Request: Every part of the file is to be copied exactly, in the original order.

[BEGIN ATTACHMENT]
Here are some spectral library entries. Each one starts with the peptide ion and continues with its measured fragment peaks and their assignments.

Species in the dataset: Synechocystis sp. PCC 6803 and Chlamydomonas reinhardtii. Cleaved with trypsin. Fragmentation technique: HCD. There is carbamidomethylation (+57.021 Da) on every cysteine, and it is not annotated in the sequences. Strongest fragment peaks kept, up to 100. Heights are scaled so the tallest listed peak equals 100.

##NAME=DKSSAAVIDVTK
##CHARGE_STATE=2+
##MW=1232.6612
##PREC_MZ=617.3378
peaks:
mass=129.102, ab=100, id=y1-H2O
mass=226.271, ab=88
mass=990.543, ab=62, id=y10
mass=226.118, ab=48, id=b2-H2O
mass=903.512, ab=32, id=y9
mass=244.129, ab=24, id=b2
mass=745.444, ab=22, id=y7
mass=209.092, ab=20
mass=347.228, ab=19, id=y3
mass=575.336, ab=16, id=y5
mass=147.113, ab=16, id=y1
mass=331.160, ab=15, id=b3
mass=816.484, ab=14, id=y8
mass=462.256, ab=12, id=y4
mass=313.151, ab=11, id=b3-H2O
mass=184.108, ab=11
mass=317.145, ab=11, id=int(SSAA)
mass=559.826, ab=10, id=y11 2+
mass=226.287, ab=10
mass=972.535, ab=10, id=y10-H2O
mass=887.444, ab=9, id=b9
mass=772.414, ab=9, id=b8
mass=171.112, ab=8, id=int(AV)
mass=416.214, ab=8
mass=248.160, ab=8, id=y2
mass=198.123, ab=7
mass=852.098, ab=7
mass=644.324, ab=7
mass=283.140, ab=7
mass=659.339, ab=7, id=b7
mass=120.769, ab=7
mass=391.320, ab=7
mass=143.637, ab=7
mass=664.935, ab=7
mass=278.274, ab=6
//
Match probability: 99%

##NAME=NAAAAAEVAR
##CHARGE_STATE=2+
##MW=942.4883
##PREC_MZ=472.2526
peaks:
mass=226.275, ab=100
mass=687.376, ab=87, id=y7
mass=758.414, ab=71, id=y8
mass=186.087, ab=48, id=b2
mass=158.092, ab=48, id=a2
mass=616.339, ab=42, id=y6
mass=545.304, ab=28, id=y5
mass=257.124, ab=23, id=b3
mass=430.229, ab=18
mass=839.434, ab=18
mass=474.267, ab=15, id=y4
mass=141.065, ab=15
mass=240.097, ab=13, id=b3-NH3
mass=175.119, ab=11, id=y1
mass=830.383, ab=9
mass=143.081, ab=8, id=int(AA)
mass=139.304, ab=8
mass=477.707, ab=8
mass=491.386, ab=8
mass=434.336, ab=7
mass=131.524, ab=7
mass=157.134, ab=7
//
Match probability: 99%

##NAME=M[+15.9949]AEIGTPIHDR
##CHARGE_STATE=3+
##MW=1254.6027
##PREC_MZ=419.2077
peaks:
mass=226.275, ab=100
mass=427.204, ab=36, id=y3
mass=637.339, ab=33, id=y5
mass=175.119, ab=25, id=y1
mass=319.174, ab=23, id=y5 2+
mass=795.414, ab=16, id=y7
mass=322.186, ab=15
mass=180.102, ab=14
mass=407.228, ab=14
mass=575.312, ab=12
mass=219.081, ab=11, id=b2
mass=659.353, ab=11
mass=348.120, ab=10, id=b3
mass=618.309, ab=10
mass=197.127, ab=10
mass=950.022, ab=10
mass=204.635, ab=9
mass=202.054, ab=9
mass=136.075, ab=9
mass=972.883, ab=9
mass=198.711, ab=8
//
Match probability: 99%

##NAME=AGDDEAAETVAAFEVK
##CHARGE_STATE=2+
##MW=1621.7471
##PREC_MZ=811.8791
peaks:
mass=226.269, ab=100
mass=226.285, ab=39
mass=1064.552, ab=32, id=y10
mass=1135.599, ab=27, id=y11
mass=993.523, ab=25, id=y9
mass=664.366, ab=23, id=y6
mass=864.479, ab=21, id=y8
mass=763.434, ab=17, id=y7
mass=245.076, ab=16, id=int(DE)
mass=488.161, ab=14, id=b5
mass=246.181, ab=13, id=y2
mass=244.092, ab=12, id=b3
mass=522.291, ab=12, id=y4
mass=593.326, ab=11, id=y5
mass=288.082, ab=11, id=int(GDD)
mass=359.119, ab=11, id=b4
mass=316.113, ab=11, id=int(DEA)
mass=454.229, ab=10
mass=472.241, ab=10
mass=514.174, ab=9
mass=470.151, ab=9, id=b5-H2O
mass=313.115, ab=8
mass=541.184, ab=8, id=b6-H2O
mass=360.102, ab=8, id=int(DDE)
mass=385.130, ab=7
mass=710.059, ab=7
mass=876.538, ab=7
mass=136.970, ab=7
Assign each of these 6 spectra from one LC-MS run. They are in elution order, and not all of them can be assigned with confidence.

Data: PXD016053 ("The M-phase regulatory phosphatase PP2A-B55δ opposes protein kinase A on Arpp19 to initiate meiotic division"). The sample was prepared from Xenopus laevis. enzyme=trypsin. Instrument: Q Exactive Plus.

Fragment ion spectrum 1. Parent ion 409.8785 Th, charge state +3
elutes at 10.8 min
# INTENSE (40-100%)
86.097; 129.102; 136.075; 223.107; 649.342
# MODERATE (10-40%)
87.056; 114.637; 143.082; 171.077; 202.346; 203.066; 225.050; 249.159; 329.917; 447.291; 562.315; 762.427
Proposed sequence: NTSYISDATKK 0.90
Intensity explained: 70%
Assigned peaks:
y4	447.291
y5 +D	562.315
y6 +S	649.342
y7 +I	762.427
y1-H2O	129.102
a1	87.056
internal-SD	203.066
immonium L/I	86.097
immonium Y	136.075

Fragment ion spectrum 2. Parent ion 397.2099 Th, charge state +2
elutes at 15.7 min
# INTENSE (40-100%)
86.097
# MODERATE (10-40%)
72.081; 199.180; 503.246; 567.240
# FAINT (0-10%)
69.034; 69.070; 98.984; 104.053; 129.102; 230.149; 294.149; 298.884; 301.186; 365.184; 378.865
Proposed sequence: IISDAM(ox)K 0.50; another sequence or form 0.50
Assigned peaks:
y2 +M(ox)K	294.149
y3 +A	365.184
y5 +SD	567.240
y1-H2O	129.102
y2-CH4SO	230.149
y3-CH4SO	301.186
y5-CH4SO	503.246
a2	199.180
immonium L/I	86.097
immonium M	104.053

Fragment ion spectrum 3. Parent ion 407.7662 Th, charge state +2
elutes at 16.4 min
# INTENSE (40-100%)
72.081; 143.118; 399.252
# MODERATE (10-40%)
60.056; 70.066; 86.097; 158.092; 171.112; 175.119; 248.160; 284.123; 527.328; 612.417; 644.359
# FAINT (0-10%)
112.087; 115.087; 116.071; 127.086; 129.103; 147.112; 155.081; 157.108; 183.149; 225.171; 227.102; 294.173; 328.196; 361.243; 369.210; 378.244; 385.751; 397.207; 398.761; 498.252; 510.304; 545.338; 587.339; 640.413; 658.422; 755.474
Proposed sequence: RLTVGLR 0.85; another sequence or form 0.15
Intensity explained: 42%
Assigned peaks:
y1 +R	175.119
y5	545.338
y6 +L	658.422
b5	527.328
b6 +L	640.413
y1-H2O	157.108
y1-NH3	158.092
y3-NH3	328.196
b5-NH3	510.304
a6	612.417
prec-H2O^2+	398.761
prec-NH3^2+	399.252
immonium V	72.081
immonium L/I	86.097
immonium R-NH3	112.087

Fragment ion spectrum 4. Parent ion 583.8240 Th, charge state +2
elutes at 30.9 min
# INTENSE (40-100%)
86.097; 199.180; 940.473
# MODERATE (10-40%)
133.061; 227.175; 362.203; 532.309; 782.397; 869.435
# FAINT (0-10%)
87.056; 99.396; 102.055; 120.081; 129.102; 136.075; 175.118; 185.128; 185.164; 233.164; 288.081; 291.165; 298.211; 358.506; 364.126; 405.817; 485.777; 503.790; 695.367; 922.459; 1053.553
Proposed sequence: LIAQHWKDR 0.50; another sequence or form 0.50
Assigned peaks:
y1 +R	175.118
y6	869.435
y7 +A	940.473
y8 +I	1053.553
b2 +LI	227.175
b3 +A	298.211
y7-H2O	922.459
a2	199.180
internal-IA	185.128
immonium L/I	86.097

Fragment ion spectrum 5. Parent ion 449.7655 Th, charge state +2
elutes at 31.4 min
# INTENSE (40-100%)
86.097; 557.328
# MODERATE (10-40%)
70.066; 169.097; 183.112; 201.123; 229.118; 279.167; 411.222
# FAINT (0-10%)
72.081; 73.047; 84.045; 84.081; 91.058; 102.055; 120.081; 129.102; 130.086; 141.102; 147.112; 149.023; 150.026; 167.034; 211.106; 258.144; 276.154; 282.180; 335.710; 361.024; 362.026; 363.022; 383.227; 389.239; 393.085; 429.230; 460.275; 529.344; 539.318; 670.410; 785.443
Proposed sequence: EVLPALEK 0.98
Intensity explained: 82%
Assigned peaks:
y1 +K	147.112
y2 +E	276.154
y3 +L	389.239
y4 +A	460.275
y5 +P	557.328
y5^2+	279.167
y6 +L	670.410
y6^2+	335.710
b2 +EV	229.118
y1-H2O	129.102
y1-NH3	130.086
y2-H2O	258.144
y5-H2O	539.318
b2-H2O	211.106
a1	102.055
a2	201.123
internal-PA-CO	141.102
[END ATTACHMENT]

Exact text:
Here are some spectral library entries. Each one starts with the peptide ion and continues with its measured fragment peaks and their assignments.

Species in the dataset: Synechocystis sp. PCC 6803 and Chlamydomonas reinhardtii. Cleaved with trypsin. Fragmentation technique: HCD. There is carbamidomethylation (+57.021 Da) on every cysteine, and it is not annotated in the sequences. Strongest fragment peaks kept, up to 100. Heights are scaled so the tallest listed peak equals 100.

##NAME=DKSSAAVIDVTK
##CHARGE_STATE=2+
##MW=1232.6612
##PREC_MZ=617.3378
peaks:
mass=129.102, ab=100, id=y1-H2O
mass=226.271, ab=88
mass=990.543, ab=62, id=y10
mass=226.118, ab=48, id=b2-H2O
mass=903.512, ab=32, id=y9
mass=244.129, ab=24, id=b2
mass=745.444, ab=22, id=y7
mass=209.092, ab=20
mass=347.228, ab=19, id=y3
mass=575.336, ab=16, id=y5
mass=147.113, ab=16, id=y1
mass=331.160, ab=15, id=b3
mass=816.484, ab=14, id=y8
mass=462.256, ab=12, id=y4
mass=313.151, ab=11, id=b3-H2O
mass=184.108, ab=11
mass=317.145, ab=11, id=int(SSAA)
mass=559.826, ab=10, id=y11 2+
mass=226.287, ab=10
mass=972.535, ab=10, id=y10-H2O
mass=887.444, ab=9, id=b9
mass=772.414, ab=9, id=b8
mass=171.112, ab=8, id=int(AV)
mass=416.214, ab=8
mass=248.160, ab=8, id=y2
mass=198.123, ab=7
mass=852.098, ab=7
mass=644.324, ab=7
mass=283.140, ab=7
mass=659.339, ab=7, id=b7
mass=120.769, ab=7
mass=391.320, ab=7
mass=143.637, ab=7
mass=664.935, ab=7
mass=278.274, ab=6
//
Match probability: 99%

##NAME=NAAAAAEVAR
##CHARGE_STATE=2+
##MW=942.4883
##PREC_MZ=472.2526
peaks:
mass=226.275, ab=100
mass=687.376, ab=87, id=y7
mass=758.414, ab=71, id=y8
mass=186.087, ab=48, id=b2
mass=158.092, ab=48, id=a2
mass=616.339, ab=42, id=y6
mass=545.304, ab=28, id=y5
mass=257.124, ab=23, id=b3
mass=430.229, ab=18
mass=839.434, ab=18
mass=474.267, ab=15, id=y4
mass=141.065, ab=15
mass=240.097, ab=13, id=b3-NH3
mass=175.119, ab=11, id=y1
mass=830.383, ab=9
mass=143.081, ab=8, id=int(AA)
mass=139.304, ab=8
mass=477.707, ab=8
mass=491.386, ab=8
mass=434.336, ab=7
mass=131.524, ab=7
mass=157.134, ab=7
//
Match probability: 99%

##NAME=M[+15.9949]AEIGTPIHDR
##CHARGE_STATE=3+
##MW=1254.6027
##PREC_MZ=419.2077
peaks:
mass=226.275, ab=100
mass=427.204, ab=36, id=y3
mass=637.339, ab=33, id=y5
mass=175.119, ab=25, id=y1
mass=319.174, ab=23, id=y5 2+
mass=795.414, ab=16, id=y7
mass=322.186, ab=15
mass=180.102, ab=14
mass=407.228, ab=14
mass=575.312, ab=12
mass=219.081, ab=11, id=b2
mass=659.353, ab=11
mass=348.120, ab=10, id=b3
mass=618.309, ab=10
mass=197.127, ab=10
mass=950.022, ab=10
mass=204.635, ab=9
mass=202.054, ab=9
mass=136.075, ab=9
mass=972.883, ab=9
mass=198.711, ab=8
//
Match probability: 99%

##NAME=AGDDEAAETVAAFEVK
##CHARGE_STATE=2+
##MW=1621.7471
##PREC_MZ=811.8791
peaks:
mass=226.269, ab=100
mass=226.285, ab=39
mass=1064.552, ab=32, id=y10
mass=1135.599, ab=27, id=y11
mass=993.523, ab=25, id=y9
mass=664.366, ab=23, id=y6
mass=864.479, ab=21, id=y8
mass=763.434, ab=17, id=y7
mass=245.076, ab=16, id=int(DE)
mass=488.161, ab=14, id=b5
mass=246.181, ab=13, id=y2
mass=244.092, ab=12, id=b3
mass=522.291, ab=12, id=y4
mass=593.326, ab=11, id=y5
mass=288.082, ab=11, id=int(GDD)
mass=359.119, ab=11, id=b4
mass=316.113, ab=11, id=int(DEA)
mass=454.229, ab=10
mass=472.241, ab=10
mass=514.174, ab=9
mass=470.151, ab=9, id=b5-H2O
mass=313.115, ab=8
mass=541.184, ab=8, id=b6-H2O
mass=360.102, ab=8, id=int(DDE)
mass=385.130, ab=7
mass=710.059, ab=7
mass=876.538, ab=7
mass=136.970, ab=7
Assign each of these 6 spectra from one LC-MS run. They are in elution order, and not all of them can be assigned with confidence.

Data: PXD016053 ("The M-phase regulatory phosphatase PP2A-B55δ opposes protein kinase A on Arpp19 to initiate meiotic division"). The sample was prepared from Xenopus laevis. enzyme=trypsin. Instrument: Q Exactive Plus.

Fragment ion spectrum 1. Parent ion 409.8785 Th, charge state +3
elutes at 10.8 min
# INTENSE (40-100%)
86.097; 129.102; 136.075; 223.107; 649.342
# MODERATE (10-40%)
87.056; 114.637; 143.082; 171.077; 202.346; 203.066; 225.050; 249.159; 329.917; 447.291; 562.315; 762.427
Proposed sequence: NTSYISDATKK 0.90
Intensity explained: 70%
Assigned peaks:
y4	447.291
y5 +D	562.315
y6 +S	649.342
y7 +I	762.427
y1-H2O	129.102
a1	87.056
internal-SD	203.066
immonium L/I	86.097
immonium Y	136.075

Fragment ion spectrum 2. Parent ion 397.2099 Th, charge state +2
elutes at 15.7 min
# INTENSE (40-100%)
86.097
# MODERATE (10-40%)
72.081; 199.180; 503.246; 567.240
# FAINT (0-10%)
69.034; 69.070; 98.984; 104.053; 129.102; 230.149; 294.149; 298.884; 301.186; 365.184; 378.865
Proposed sequence: IISDAM(ox)K 0.50; another sequence or form 0.50
Assigned peaks:
y2 +M(ox)K	294.149
y3 +A	365.184
y5 +SD	567.240
y1-H2O	129.102
y2-CH4SO	230.149
y3-CH4SO	301.186
y5-CH4SO	503.246
a2	199.180
immonium L/I	86.097
immonium M	104.053

Fragment ion spectrum 3. Parent ion 407.7662 Th, charge state +2
elutes at 16.4 min
# INTENSE (40-100%)
72.081; 143.118; 399.252
# MODERATE (10-40%)
60.056; 70.066; 86.097; 158.092; 171.112; 175.119; 248.160; 284.123; 527.328; 612.417; 644.359
# FAINT (0-10%)
112.087; 115.087; 116.071; 127.086; 129.103; 147.112; 155.081; 157.108; 183.149; 225.171; 227.102; 294.173; 328.196; 361.243; 369.210; 378.244; 385.751; 397.207; 398.761; 498.252; 510.304; 545.338; 587.339; 640.413; 658.422; 755.474
Proposed sequence: RLTVGLR 0.85; another sequence or form 0.15
Intensity explained: 42%
Assigned peaks:
y1 +R	175.119
y5	545.338
y6 +L	658.422
b5	527.328
b6 +L	640.413
y1-H2O	157.108
y1-NH3	158.092
y3-NH3	328.196
b5-NH3	510.304
a6	612.417
prec-H2O^2+	398.761
prec-NH3^2+	399.252
immonium V	72.081
immonium L/I	86.097
immonium R-NH3	112.087

Fragment ion spectrum 4. Parent ion 583.8240 Th, charge state +2
elutes at 30.9 min
# INTENSE (40-100%)
86.097; 199.180; 940.473
# MODERATE (10-40%)
133.061; 227.175; 362.203; 532.309; 782.397; 869.435
# FAINT (0-10%)
87.056; 99.396; 102.055; 120.081; 129.102; 136.075; 175.118; 185.128; 185.164; 233.164; 288.081; 291.165; 298.211; 358.506; 364.126; 405.817; 485.777; 503.790; 695.367; 922.459; 1053.553
Proposed sequence: LIAQHWKDR 0.50; another sequence or form 0.50
Assigned peaks:
y1 +R	175.118
y6	869.435
y7 +A	940.473
y8 +I	1053.553
b2 +LI	227.175
b3 +A	298.211
y7-H2O	922.459
a2	199.180
internal-IA	185.128
immonium L/I	86.097

Fragment ion spectrum 5. Parent ion 449.7655 Th, charge state +2
elutes at 31.4 min
# INTENSE (40-100%)
86.097; 557.328
# MODERATE (10-40%)
70.066; 169.097; 183.112; 201.123; 229.118; 279.167; 411.222
# FAINT (0-10%)
72.081; 73.047; 84.045; 84.081; 91.058; 102.055; 120.081; 129.102; 130.086; 141.102; 147.112; 149.023; 150.026; 167.034; 211.106; 258.144; 276.154; 282.180; 335.710; 361.024; 362.026; 363.022; 383.227; 389.239; 393.085; 429.230; 460.275; 529.344; 539.318; 670.410; 785.443
Proposed sequence: EVLPALEK 0.98
Intensity explained: 82%
Assigned peaks:
y1 +K	147.112
y2 +E	276.154
y3 +L	389.239
y4 +A	460.275
y5 +P	557.328
y5^2+	279.167
y6 +L	670.410
y6^2+	335.710
b2 +EV	229.118
y1-H2O	129.102
y1-NH3	130.086
y2-H2O	258.144
y5-H2O	539.318
b2-H2O	211.106
a1	102.055
a2	201.123
internal-PA-CO	141.102